As for building a TV receiver, try building the RF/IF/AF/Video stages from scratch but use an old oscilloscope for the display unit.
Then build a little signal source and modulate it with video for something to display.
or
Find an old TV test signal generator, there must be lots of them lying unwanted and providing a home for spiders!

JimB
 

Nigel Goodwin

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Nigel, your memory has transposed channel 2 and channel 4.
It was a very long time ago :D

I thought I was doing well to remember it was 2 & 4 :D

ITV wise it was 8 & 10, with a bit of 9 when Emley Moor fell down.

Incidentally, you still see massive double BIII aerials that were put up for Winter Hill at that time, and are still on roofs. Considering it's almost 60 years now, I always wonder how safe these huge aerials are?.
 

JimB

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While we are in reminiscing mode, it occurs to me that one place missing from the list which I just posted, is Bressay in the Shetland Islands way up north.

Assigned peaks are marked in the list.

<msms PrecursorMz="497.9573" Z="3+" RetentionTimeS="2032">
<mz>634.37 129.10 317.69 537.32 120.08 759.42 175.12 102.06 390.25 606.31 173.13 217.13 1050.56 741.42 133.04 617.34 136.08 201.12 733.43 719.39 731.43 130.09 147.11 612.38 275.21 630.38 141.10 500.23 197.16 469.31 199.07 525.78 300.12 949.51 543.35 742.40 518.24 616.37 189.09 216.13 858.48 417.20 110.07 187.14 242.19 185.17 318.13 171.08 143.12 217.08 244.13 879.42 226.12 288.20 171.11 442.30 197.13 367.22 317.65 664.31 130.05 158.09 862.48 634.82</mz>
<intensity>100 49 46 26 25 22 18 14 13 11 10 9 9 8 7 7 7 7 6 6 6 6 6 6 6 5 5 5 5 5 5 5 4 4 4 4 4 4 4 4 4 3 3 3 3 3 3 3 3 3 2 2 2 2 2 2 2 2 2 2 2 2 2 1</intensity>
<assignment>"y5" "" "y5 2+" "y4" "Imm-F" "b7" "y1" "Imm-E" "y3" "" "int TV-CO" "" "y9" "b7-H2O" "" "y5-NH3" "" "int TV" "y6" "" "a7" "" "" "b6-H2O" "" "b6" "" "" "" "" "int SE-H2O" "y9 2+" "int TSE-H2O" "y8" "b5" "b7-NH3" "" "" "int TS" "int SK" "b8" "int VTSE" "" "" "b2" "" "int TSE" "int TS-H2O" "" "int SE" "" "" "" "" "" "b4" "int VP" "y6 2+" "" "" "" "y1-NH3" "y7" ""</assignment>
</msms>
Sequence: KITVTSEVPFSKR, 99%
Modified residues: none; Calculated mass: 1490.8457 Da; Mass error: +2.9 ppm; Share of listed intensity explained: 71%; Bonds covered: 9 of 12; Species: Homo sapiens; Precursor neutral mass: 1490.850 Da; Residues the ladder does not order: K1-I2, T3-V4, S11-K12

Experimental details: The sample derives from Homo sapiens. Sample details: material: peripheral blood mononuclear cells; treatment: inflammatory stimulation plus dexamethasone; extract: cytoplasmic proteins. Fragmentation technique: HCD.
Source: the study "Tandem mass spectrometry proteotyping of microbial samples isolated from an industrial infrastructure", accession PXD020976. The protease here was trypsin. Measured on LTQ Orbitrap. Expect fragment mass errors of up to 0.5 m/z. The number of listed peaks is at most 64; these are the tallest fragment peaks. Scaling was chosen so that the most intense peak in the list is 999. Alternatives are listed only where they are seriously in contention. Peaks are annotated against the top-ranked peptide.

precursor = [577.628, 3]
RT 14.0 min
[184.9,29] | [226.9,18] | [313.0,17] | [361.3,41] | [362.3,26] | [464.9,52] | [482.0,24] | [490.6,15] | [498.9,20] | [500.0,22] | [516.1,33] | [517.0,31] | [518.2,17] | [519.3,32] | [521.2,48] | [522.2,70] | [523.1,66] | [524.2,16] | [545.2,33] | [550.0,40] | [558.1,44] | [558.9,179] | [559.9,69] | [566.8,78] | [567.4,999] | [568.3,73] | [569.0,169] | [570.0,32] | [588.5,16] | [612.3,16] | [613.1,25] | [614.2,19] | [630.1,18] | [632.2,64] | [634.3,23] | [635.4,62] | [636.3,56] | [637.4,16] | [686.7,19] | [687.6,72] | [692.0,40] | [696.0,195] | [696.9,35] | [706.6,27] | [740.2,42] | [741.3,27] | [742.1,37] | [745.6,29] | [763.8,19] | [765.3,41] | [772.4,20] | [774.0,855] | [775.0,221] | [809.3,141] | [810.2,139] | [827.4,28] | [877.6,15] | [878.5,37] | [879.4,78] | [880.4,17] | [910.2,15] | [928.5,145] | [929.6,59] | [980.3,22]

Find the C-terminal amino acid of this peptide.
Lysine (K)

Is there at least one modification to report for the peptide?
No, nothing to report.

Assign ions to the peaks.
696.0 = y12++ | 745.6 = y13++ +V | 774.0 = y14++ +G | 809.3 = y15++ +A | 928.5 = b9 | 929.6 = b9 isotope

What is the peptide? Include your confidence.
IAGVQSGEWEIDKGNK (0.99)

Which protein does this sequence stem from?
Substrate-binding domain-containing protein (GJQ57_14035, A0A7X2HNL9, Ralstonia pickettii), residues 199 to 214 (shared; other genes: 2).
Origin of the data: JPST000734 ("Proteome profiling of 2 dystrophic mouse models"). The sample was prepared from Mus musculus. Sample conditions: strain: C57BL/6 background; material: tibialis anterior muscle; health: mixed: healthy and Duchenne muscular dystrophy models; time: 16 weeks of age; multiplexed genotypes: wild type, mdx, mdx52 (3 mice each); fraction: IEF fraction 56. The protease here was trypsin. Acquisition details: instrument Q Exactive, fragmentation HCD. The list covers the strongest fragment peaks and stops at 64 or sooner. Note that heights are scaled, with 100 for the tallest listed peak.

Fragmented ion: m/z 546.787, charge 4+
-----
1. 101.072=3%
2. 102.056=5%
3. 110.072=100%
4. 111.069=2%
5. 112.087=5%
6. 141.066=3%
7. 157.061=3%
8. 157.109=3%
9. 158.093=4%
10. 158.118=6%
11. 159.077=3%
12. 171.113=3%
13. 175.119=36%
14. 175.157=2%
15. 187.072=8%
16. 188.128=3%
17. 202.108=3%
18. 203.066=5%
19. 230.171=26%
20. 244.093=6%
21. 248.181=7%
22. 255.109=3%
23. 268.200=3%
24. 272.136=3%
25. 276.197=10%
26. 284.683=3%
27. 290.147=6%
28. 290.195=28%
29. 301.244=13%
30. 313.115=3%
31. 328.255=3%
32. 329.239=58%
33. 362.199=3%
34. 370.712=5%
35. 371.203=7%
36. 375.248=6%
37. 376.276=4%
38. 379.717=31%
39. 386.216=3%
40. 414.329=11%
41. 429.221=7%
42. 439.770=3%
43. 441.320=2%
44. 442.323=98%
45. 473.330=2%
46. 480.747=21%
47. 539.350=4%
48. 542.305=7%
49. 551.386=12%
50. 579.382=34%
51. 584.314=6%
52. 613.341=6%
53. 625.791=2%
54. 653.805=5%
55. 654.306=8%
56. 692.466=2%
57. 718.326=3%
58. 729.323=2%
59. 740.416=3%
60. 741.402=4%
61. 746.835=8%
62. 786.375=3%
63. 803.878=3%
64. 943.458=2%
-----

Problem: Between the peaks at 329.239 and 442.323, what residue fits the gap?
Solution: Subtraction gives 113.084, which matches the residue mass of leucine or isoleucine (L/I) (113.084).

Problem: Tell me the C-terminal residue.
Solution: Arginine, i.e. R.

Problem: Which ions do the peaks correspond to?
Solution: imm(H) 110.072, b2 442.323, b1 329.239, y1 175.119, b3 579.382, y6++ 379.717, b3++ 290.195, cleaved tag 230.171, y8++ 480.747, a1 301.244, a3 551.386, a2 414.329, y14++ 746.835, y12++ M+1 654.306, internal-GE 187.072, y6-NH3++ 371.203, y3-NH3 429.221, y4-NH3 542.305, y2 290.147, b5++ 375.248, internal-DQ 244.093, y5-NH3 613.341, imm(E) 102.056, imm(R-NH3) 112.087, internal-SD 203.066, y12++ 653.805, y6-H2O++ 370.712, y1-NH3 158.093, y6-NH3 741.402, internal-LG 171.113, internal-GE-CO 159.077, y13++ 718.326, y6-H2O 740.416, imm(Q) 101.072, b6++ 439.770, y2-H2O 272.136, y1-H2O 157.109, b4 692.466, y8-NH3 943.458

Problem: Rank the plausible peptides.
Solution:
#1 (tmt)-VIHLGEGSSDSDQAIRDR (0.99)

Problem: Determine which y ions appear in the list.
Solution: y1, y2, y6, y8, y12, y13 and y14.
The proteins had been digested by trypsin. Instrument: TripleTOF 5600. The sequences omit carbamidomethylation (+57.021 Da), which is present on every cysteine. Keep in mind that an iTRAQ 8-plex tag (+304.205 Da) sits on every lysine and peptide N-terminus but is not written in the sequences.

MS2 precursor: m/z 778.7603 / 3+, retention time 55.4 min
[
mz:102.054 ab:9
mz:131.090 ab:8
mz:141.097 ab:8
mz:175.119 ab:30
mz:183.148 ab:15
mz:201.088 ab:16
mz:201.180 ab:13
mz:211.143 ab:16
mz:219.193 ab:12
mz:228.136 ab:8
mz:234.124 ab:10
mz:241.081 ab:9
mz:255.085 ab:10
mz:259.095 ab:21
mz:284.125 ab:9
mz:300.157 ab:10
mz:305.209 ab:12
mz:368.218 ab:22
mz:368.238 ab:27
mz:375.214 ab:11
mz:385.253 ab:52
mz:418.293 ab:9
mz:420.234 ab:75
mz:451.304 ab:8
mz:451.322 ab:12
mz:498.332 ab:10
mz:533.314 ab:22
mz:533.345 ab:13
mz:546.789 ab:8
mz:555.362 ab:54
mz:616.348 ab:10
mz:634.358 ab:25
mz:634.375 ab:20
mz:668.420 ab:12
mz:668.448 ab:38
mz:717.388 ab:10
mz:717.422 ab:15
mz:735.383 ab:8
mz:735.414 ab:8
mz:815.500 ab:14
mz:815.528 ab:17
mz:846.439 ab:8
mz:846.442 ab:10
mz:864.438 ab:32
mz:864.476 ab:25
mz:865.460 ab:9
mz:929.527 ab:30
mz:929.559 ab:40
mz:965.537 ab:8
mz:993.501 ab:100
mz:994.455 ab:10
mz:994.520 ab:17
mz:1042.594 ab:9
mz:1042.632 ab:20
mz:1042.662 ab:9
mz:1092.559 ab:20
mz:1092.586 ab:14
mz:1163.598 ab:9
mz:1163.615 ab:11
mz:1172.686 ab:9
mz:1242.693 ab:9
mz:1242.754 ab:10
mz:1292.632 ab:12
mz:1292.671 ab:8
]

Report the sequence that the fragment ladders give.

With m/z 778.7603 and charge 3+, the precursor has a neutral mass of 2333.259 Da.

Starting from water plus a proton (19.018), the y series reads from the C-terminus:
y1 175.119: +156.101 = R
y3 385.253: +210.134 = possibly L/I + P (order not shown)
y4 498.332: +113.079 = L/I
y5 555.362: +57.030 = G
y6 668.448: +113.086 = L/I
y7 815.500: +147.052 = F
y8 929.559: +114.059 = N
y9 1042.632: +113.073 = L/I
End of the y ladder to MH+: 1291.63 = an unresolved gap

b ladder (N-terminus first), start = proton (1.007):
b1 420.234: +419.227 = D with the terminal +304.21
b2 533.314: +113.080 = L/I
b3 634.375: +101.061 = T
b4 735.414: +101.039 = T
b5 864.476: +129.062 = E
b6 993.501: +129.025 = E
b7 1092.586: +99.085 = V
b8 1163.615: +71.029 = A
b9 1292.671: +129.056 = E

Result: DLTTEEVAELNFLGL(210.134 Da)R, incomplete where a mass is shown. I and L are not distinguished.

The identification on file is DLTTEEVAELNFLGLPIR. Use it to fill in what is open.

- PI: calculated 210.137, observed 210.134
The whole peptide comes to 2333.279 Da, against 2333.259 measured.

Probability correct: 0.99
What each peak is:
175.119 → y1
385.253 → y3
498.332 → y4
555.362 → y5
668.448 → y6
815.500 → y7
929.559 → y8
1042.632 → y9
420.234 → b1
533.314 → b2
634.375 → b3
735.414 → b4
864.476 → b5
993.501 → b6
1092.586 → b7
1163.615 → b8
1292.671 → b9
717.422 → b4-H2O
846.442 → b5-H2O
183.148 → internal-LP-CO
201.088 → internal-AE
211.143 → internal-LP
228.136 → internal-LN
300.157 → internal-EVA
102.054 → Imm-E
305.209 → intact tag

I don't know when TV reached Shetland, but I do know that the never had ITV on Band3, they bypassed band 3 and went straight to UHF.
The VHF Band 1 transmitter was decommissioned in about 1984, we ended up with most of it at the Lerwick amateur radio club.

JimB
 

Ian Rogers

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I have one of those old home video broadcaster things and a digital to analog converter box. Useful for watching tv on my old sony watchman in the backyard.
Cool... I have several retro computers... All need is a flat screen with analogue in... But nostalgia would be cool...
 

KeepItSimpleStupid

Well-Known Member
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Is a TV a settop box and a monitor? So, create composite video. You can display that on a VGA monitor with a converter.

I think the tuner would be the hardest part. The tuner of yesteryear was a big rotalry switch that switched in components an dit had a tunable slug for each station for fine tuning. Not frequency synthesis.

The display used to be surplus radar sets for the DIYers.

An audio tuner is not much different than an FM tuner, On an analog FM tuner, you could tune in sound from NTSC channel 6.